The country has made significant progress in narrowing the gender wage gap in recent years; however, a wage gap persists. Despite the fact that women have earned more college degrees at every level than men for several years. In 2017, women earned 82% of what men earned, according to a Pew Research Center analysis of median hourly earnings of both full-and part-time workers in the United States. By comparison, the Census Bureau found that full-time, year-round working women earned 80% of what their male counterparts earned in 2016. As bad as these numbers are, they are far better than the 36 cent pay gap in 1980.
The reasons for the gender wage gap are multi-faceted, but one of the reasons involves the type of jobs typically held by women. Irrespective of the level of qualification, jobs predominately done by women pay less on average than jobs predominantly done by men. Women have in recent decades made significant movement into jobs and occupations previously held almost exclusively by men, and this has helped narrow the gap. At the same time, however, there are some occupations—like construction jobs—that remain heavily male dominated. This occupational segregation is a major contributor to the gender pay gap.
Pay discrimination is also a factor contributing to the pay gap, even though pay discrimination based on sex has long been illegal. Both the Equal Pay Act of 1963 and Title VII of the Civil Rights Act of 1964 prohibit paying a person less for the same work because of gender. The difficulty comes in proving a case. For example, the Equal Pay Act offers affirmative defenses to employers to overcome a discrimination charge. Specifically, an employer must demonstrate that the difference in pay is justified by a seniority system, a merit system, a pay system based on quantity or quality of output, and finally, any other factor other than sex. This last “catch all” category allows for some creative arguments by employers. In addition, just obtaining the salary information to demonstrate the pay differential can be quite difficult, particularly given that employees are discouraged from discussing their pay.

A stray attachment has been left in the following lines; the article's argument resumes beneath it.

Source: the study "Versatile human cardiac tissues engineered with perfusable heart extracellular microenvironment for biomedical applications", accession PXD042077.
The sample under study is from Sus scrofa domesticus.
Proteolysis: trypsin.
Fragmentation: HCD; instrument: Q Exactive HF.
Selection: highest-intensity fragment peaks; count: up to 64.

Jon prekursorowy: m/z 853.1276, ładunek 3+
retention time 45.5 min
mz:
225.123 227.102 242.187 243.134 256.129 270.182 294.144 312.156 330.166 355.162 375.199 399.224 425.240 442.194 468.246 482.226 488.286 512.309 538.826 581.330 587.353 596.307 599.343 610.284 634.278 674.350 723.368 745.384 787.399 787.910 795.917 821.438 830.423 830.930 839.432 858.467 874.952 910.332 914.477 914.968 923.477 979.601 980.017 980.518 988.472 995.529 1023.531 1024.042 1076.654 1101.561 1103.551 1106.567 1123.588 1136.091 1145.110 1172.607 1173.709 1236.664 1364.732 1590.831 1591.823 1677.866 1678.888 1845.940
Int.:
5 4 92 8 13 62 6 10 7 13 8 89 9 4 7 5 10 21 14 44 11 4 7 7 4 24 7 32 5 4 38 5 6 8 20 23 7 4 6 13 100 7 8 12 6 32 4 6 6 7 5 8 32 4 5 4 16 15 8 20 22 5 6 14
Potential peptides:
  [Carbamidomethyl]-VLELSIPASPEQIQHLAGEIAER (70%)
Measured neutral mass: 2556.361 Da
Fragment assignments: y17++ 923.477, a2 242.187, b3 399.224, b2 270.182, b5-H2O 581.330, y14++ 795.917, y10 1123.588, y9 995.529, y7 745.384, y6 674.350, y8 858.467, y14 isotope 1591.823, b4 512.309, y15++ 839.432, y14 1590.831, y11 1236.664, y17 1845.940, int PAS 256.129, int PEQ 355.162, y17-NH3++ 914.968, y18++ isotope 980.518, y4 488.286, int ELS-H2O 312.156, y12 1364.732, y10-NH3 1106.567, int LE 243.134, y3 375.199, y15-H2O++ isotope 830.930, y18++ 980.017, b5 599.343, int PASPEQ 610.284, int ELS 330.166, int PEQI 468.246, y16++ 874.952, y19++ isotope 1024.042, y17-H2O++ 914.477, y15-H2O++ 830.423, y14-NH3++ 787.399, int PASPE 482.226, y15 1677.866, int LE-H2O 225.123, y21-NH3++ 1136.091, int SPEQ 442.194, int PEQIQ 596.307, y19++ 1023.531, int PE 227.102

Title VII also has its difficulties for a plaintiff in bringing a gender pay discrimination case. Some of those were addressed in the Lilly Ledbetter Fair Pay Act, named after a woman who discovered that her employer was paying her less than men doing exactly the same job. Lilly Ledbetter took her pay discrimination case all the way to the U.S. Supreme Court which ruled in 2007 that claims like hers had to be filed within 180 days of an employer’s decision to pay a worker less—even if she did not learn about the unfair pay until years after the discrimination began. To ensure that people can effectively challenge unequal pay, the Lilly Ledbetter Act amended the Civil Rights Act of 1964 to permit complaints to be filed within 180 days of a discriminatory paycheck. Furthermore, that 180 days resets after every such paycheck is issued. The Lilly Ledbetter Act was signed by President Obama in 2009, and it is retroactive to May 28, 2007, the day before the Supreme Court issued its ruling in Ledbetter’s case.
Despite the gains women have made in the workforce, the gender pay gap persists. Women and men should be a part of the fight for equal pay, as it affects us all.